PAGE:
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Stevens and the Interpersonal

Stevens and the Interpersonal

MARK HALLIDAY
Copyright Date: 1991
Pages: 204
Stable URL: http://www.jstor.org/stable/j.ctt7zvmb6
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    Stevens and the Interpersonal
    Book Description:

    With Wallace Stevens emerging as a father figure for American poetry of the late twentieth century, Mark Halliday argues that it is time for this "poet of ideas" to undergo an ethical critique. In this bold, accessible reconsideration of Stevens' work, he insists on the importance of interpersonal relations in any account of human life in the modern world. Although Stevens outwardly denies aspects of life that center on such relations as those between friends, lovers, family members, and political constituents, Halliday uncovers in his poetry an anxious awareness of the importance of these relations. Here we see the difficulties Stevens made for himself in wanting to offer a thoroughly satisfying version of secular spiritual health in the modern world without facing up to the moral and psychological implications of his own interpersonal needs, problems, and responsibilities. The final chapter reveals, however, an unusually encouraging "avuncular" attitude toward the reader of the poetry, which may be felt to redeem Stevens from the alienation observed earlier. Halliday develops his views by way of comparisons between Stevens and other poets, especially Thomas Hardy, Emily Dickinson, Robert Frost, and John Ashbery.

    Originally published in 1991.

    ThePrinceton Legacy Libraryuses the latest print-on-demand technology to again make available previously out-of-print books from the distinguished backlist of Princeton University Press. These paperback editions preserve the original texts of these important books while presenting them in durable paperback editions. The goal of the Princeton Legacy Library is to vastly increase access to the rich scholarly heritage found in the thousands of books published by Princeton University Press since its founding in 1905.

    eISBN: 978-1-4008-6224-5
    Subjects: Language & Literature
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Table of Contents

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  1. Front Matter (pp. i-iv)
  2. Table of Contents (pp. v-vi)
  3. ACKNOWLEDGMENTS (pp. vii-2)
  4. INTRODUCTION (pp. 3-8)

    In this study I approach the poetry of Wallace Stevens from a perspective he would not endorse, asking questions which most of his critics would consider inappropriate. Today nearly everyone seems to agree that Stevens is a great poet, and I assume that my reader agrees or at least considers Stevens very important. But I believe there are omissions and distortions in his account of human life more drastic and pervasive than the omissions that can be cited in the work of other great poets, and that these omissions and distortions deserve attention they have not yet received. They are...

  5. Chapter One STEVENS AND THE SUFFERING OF OTHERS (pp. 9-42)

    Several kinds of unhappiness are audible in the poetry of Wallace Stevens. There is the only partly acknowledged unhappiness of the poet as an individual troubled by loss of love and loss of youth, and there is the extensively thematized unhappiness of humanity in the modern world, humanity adrift in a universe that lacks transcendent meaning and confers upon us no purpose. To focus on Stevens’ evocations of these two kinds of unhappiness is to find a basis for calling him a great poet of human suffering. And yet, stepping back from those evocations and remembering other writers’ poems about...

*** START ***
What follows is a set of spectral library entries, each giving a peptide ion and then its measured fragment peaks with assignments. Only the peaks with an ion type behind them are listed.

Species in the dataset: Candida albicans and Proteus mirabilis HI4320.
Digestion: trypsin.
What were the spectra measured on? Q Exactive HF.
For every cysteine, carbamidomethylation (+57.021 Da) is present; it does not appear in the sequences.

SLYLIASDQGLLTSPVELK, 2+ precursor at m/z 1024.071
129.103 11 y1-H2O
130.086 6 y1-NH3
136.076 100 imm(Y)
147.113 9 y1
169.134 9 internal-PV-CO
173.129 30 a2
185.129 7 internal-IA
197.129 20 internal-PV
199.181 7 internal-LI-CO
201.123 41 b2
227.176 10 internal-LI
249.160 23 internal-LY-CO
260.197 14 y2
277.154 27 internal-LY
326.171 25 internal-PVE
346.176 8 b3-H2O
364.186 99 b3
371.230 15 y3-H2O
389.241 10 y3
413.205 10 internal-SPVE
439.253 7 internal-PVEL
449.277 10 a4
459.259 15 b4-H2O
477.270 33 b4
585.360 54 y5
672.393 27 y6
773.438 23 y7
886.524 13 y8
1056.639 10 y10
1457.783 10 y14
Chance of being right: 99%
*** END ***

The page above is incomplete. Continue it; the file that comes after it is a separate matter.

6. Chapter Two STEVENS AND HETEROSEXUAL LOVE (pp. 43-65)

    At the end of “Le Monocle de Mon Oncle,” Stevens (or his avuncular spokesman) seems to dedicate himself to a career of studying love. Since the poem, notwithstanding its evasiveness, has focused on an unhappy relationship between a man and a woman, the kind of love announced as the subject of the poet’s ongoing inquiry seems to be heterosexual romantic love. The poet recalls the inadequacy of his intellectual effort in past years when he made a “lordly study” of mankind, and then turns to a more red-blooded endeavor:

    Like a rose rabbi, later, I pursued,

    And still pursue, the...

  7. Chapter Three STEVENS AND SOLITUDE (pp. 66-93)

    In chapters 1 and 2 we considered Stevens’ treatment of two special categories of interpersonal experience, and in both chapters we encountered the possibility that his evasions and denials were based—cogently or not—on a sweeping claim that ultimately there can be no true exchange of experience between any two human beings, regardless of sexual attraction or the pull of sympathy. The present chapter is intended to uncover and confront this premise more directly.

    References to solitude, and evocations of loneliness as emotional response to solitude, appear so chronically in Wallace Stevens’ poetry that the reader comes to expect...

  8. Chapter Four STEVENS AND THE READER (pp. 94-168)

    Each of the preceding chapters has mainly found—albeit with affecting qualifications and exceptions— an objectionable withdrawal in Stevens’ poetry from caring about (being interested in and being kindly disposed toward) individual other persons. Though I have tried to be more analytic than moralistic, certainly my project could be called a moral critique of Stevens, notwithstanding my attempts along the way to acknowledge my delight in much of his poetry. But all along I have been bothered by the sensation of ignoring a special defense of Stevens that might be offered, a defense in which the delight I have occasionally...

  9. NOTES (pp. 169-190)
  10. INDEX OF WORKS BY WALLACE STEVENS (pp. 191-194)
  11. INDEX OF PERSONS (pp. 195-196)